Dolphin-like radar finds hidden explosives

New radar technology exploits the natural abilities of dolphins to process their sonar signals to distinguish between targets and clutter in bubbly water. (Credit: Jesslee Cuizon/Flickr)

Inspired by the way dolphins hunt, scientists have developed a new type of radar that can detect hidden surveillance equipment and explosives.

The twin inverted pulse radar (TWIPR) is able to distinguish true “targets” such as electronic circuits that can be used in explosive or espionage devices, from “clutter” (other metallic items like pipes, drink cans, or nails for example) that may be mistaken for a genuine target by traditional radar and metal detectors.


The new system is based on a sonar concept called twin inverted pulse sonar (TWIPS), developed by Tim Leighton, professor from the University of Southampton’s Institute of Sound and Vibration research.

TWIPS exploits the natural abilities of dolphins to process their sonar signals to distinguish between targets and clutter in bubbly water.

Some dolphins blow “bubble nets” around schools of fish, which force the fish to cluster together. The dolphins’ sonar wouldn’t work if they couldn’t distinguish the fish from the bubbles.

The technique uses a signal consisting of two pulses in quick succession, one identical to the other, but phase inverted.

For the new study, published in Proceedings of the Royal Society A, the researchers showed that TWIPS could enhance linear scatter from the target, while simultaneously suppressing nonlinear scattering from oceanic bubbles.

Radar ‘knows’ targets and clutter

Leighton’s team proposed that the TWIPS method could be applied to electromagnetic waves and that the same technique would work with radar.

To test the proposal, they applied TWIPR radar pulses to a “target”—a dipole antenna with a diode across its feedpoint—to distinguish it from “clutter”—represented by an aluminium plate and a rusty bench clamp. The antenna is typical of circuitry in devices associated with covert communications, espionage, or explosives.

In the test, the tiny target showed up 100,000 times more powerfully than the clutter signal from an aluminum plate measuring 34 cm by 40 cm.

“As with TWIPS, the TWIPR method distinguishes linear scatterers from nonlinear ones. However, in scenarios for which TWIPS was designed, the clutter scatters nonlinearly and the target linearly—while in situations using TWIPR, these properties are reversed,” Leighton says.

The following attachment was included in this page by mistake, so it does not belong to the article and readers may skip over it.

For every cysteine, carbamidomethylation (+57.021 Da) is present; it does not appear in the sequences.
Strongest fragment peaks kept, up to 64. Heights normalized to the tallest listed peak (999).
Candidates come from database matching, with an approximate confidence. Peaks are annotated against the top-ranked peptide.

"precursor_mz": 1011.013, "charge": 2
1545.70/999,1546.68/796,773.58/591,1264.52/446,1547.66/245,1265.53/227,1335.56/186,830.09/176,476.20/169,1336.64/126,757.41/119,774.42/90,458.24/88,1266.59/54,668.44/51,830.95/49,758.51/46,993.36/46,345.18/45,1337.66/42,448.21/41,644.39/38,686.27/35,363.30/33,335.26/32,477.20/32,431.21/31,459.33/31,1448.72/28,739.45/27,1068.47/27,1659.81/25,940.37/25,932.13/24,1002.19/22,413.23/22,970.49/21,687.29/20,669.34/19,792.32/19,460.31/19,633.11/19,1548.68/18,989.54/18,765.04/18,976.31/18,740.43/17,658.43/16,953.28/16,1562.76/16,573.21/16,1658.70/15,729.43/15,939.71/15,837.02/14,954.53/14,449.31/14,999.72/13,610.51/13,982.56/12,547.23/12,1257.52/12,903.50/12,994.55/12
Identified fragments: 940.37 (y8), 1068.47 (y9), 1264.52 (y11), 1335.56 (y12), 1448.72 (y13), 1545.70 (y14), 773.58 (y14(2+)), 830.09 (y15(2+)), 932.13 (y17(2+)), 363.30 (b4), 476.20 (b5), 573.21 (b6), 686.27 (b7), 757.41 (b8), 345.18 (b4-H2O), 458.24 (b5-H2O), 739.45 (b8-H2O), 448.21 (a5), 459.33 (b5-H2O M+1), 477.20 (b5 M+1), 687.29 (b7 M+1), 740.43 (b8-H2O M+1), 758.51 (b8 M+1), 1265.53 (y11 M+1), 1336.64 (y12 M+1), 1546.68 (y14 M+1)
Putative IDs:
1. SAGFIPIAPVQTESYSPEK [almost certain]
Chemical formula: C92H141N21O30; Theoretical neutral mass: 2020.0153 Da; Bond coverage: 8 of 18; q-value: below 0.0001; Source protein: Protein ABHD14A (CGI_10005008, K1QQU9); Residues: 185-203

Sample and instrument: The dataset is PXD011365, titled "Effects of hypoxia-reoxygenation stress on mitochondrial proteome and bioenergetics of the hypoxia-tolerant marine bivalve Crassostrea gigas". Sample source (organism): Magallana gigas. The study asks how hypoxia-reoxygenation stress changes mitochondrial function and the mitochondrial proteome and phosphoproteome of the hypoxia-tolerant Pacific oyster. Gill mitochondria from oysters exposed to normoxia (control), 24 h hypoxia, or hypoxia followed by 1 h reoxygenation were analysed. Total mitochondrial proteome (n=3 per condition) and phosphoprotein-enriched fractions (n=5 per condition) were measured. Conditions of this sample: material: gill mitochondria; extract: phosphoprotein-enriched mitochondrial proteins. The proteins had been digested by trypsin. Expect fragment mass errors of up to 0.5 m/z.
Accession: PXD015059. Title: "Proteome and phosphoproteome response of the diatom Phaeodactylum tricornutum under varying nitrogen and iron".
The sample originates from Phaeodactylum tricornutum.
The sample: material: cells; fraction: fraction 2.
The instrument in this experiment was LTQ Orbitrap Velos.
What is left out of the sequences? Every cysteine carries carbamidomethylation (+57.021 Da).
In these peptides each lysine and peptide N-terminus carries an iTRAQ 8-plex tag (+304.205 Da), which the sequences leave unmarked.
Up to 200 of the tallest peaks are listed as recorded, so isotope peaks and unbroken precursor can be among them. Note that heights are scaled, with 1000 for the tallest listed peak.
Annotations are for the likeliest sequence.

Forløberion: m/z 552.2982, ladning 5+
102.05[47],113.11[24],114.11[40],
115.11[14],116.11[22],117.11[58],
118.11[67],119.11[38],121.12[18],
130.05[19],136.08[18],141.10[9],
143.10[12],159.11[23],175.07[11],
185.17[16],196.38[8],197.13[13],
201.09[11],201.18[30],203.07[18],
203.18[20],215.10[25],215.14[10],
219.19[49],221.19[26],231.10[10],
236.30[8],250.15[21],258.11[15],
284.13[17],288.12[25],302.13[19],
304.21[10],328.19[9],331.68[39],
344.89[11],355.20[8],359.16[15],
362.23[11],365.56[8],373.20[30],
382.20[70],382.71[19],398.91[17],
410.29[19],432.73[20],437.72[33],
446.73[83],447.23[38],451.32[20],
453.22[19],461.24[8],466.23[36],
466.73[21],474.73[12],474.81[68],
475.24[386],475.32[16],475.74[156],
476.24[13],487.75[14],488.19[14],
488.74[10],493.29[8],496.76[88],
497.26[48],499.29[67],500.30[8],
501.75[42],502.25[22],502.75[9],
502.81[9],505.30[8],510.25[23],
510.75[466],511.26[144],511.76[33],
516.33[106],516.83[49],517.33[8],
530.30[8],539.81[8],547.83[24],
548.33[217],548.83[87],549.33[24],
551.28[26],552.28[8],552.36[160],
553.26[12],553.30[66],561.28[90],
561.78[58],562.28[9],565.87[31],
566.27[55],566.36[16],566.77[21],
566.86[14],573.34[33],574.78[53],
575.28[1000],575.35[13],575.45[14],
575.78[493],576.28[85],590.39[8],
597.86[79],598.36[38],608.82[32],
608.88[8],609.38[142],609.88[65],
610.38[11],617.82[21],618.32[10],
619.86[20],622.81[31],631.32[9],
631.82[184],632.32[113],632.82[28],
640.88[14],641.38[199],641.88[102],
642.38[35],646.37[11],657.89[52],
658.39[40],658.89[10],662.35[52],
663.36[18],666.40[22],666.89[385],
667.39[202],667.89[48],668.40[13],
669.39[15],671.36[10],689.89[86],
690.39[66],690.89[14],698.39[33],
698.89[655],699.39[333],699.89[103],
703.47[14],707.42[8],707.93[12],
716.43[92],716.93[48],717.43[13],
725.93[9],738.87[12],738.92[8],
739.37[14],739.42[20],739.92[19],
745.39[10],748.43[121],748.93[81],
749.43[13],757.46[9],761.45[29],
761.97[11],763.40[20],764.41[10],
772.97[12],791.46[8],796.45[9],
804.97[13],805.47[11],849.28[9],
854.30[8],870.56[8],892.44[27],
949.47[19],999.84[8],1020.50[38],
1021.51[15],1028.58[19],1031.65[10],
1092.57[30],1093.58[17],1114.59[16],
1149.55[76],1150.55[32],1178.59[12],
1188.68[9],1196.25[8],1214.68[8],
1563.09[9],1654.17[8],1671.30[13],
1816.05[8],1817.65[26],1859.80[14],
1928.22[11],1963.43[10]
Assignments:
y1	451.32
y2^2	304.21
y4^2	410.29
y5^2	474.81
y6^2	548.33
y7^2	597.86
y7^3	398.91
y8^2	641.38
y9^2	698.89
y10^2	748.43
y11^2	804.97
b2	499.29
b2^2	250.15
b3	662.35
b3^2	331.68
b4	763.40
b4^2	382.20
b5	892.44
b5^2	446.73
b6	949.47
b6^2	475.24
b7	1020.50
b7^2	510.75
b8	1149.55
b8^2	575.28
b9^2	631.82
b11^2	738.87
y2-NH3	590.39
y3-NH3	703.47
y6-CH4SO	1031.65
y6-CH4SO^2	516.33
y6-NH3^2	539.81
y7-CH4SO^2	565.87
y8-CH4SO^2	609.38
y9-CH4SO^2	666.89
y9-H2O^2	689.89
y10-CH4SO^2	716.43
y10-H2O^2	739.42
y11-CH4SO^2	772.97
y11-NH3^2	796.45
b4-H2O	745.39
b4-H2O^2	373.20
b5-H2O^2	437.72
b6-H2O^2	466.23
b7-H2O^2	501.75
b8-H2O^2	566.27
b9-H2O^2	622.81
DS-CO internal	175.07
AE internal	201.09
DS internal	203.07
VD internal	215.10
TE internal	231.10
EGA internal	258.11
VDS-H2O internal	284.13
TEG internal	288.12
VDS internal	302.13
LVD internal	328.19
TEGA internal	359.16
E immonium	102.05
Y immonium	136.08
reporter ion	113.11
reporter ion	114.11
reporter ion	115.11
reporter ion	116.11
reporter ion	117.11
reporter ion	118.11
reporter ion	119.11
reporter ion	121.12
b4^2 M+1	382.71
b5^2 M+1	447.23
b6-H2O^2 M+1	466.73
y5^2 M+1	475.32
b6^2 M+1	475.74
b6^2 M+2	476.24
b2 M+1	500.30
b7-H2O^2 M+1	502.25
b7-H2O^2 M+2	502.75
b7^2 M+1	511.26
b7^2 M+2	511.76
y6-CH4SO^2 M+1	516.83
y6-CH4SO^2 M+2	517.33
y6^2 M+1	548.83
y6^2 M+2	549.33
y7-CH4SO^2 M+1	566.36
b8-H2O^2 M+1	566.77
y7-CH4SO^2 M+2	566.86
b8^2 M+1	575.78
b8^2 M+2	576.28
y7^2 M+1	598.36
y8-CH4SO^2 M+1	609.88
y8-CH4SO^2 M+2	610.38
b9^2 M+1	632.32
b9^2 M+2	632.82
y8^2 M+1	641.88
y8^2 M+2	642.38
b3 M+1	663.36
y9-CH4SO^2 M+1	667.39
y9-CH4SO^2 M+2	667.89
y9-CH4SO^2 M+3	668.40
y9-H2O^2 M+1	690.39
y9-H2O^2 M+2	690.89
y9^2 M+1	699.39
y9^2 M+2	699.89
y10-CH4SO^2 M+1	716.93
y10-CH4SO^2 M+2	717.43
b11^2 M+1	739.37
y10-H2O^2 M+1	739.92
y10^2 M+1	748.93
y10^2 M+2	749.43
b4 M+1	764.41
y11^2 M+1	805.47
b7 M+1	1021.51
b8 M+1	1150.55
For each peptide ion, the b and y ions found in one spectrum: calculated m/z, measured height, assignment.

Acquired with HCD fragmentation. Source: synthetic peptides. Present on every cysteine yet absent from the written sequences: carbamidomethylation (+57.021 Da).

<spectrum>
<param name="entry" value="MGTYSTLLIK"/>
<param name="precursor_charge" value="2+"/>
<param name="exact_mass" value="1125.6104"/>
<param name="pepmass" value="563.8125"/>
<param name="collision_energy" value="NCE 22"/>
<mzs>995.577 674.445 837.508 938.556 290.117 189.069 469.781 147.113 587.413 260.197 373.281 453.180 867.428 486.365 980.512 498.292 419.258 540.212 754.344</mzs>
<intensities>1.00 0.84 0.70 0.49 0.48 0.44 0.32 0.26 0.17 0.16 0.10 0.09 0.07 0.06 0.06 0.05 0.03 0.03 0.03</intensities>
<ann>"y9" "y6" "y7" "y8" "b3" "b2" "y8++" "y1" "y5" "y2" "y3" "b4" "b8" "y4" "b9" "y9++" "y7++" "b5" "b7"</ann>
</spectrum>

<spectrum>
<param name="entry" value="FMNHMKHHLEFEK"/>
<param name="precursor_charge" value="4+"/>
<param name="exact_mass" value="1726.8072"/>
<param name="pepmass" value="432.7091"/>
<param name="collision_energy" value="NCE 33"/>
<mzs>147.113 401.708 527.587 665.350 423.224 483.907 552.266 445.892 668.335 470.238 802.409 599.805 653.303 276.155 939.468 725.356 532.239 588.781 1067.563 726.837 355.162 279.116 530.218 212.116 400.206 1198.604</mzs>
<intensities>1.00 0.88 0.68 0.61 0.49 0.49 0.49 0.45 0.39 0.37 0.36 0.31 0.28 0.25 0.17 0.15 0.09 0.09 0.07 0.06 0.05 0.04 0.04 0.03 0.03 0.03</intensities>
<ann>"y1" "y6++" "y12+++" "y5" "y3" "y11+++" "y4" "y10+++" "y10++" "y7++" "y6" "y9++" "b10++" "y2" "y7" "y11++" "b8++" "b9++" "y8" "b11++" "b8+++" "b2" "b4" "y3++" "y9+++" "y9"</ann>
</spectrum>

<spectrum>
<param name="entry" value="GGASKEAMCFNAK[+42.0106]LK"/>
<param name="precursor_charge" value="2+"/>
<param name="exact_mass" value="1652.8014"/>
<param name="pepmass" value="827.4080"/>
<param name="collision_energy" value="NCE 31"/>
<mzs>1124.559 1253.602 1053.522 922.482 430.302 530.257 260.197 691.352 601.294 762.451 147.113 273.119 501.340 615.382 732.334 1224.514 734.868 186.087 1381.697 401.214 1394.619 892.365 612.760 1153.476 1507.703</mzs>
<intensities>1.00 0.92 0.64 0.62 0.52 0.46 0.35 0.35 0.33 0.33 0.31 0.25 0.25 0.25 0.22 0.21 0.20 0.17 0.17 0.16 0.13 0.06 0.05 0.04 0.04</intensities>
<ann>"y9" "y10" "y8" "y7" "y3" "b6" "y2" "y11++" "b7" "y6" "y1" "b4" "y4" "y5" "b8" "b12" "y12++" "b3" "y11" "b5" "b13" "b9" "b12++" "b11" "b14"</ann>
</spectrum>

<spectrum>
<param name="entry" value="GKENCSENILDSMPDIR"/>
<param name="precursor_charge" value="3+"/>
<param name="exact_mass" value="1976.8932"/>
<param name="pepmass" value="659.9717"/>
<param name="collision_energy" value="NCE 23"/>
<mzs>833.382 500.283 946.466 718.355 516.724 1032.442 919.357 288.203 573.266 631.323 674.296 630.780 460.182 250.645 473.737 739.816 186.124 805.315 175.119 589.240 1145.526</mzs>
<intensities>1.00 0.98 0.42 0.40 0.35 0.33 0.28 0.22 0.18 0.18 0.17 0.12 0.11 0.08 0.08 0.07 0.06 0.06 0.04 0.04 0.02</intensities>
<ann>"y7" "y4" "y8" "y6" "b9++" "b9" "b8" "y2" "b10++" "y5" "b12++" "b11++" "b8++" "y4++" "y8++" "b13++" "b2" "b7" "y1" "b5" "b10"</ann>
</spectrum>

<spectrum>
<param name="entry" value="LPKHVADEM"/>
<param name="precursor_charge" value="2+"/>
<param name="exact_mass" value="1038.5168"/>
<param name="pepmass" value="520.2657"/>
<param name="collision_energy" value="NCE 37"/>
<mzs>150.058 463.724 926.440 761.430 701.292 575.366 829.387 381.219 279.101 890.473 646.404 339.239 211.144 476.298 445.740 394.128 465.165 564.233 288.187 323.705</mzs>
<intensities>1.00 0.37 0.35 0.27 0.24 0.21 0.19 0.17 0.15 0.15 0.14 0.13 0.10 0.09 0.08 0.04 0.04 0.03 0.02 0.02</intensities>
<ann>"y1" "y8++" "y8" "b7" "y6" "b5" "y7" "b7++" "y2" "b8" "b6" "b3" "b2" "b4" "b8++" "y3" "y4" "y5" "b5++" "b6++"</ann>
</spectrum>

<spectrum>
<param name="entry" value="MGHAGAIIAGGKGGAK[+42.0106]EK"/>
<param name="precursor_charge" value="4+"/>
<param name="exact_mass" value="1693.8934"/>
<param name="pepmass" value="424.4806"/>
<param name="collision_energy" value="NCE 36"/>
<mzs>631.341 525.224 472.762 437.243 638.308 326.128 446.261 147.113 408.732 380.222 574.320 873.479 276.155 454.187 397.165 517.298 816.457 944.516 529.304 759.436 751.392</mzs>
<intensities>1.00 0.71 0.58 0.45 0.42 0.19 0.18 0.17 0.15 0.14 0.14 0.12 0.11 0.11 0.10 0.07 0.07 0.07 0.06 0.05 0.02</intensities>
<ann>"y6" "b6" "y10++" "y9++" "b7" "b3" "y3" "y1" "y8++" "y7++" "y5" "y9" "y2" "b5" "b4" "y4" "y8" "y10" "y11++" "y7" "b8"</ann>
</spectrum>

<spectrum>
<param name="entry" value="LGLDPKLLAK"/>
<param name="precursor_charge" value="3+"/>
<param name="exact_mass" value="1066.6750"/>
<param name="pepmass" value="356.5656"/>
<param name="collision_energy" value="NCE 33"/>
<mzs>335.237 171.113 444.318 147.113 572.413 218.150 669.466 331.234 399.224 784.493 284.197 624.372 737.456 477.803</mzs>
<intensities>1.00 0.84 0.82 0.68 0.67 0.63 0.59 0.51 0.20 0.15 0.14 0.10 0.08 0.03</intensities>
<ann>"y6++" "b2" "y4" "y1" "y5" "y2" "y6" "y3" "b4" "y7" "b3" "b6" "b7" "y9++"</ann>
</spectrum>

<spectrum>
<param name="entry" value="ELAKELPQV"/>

“For instance, certain electronic components can scatter radar signals nonlinearly if driven by a sufficiently strong radar signal, in contrast to naturally occurring objects which tend to scatter linearly.”

Given that the diode target measures 6 cm in length, weighs 2.8 g, costs less than one Euro, and requires no batteries, it could allow the manufacture of small, lightweight and inexpensive location and identification tags for animals, infrastructure (pipelines, conduits for example) and for humans entering hazardous areas, particularly where they might be underground or buried.

The tags can easily be tuned to scatter-specific resonances to provide a unique identifier to a TWIPR pulse, something Leighton calls “the TWIPR fingerprint.”

Buried catastrophe victims not carrying such tags might still be located by TWIPR. It can carry the bandwidth to search for mobile phone resonances, to locate victims from their mobile phones, even when the phones are turned off or the batteries have no charge remaining.

“In addition to the applications discussed above, such technology could be extended to other radiations, such as magnetic resonance imaging (MRI) and light detection and ranging (LIDAR), which, for example, scatters nonlinearly from combustion products, offering the possibility of early fire detection systems.”

Researchers from University College London contributed to the study.

Source: University of Southampton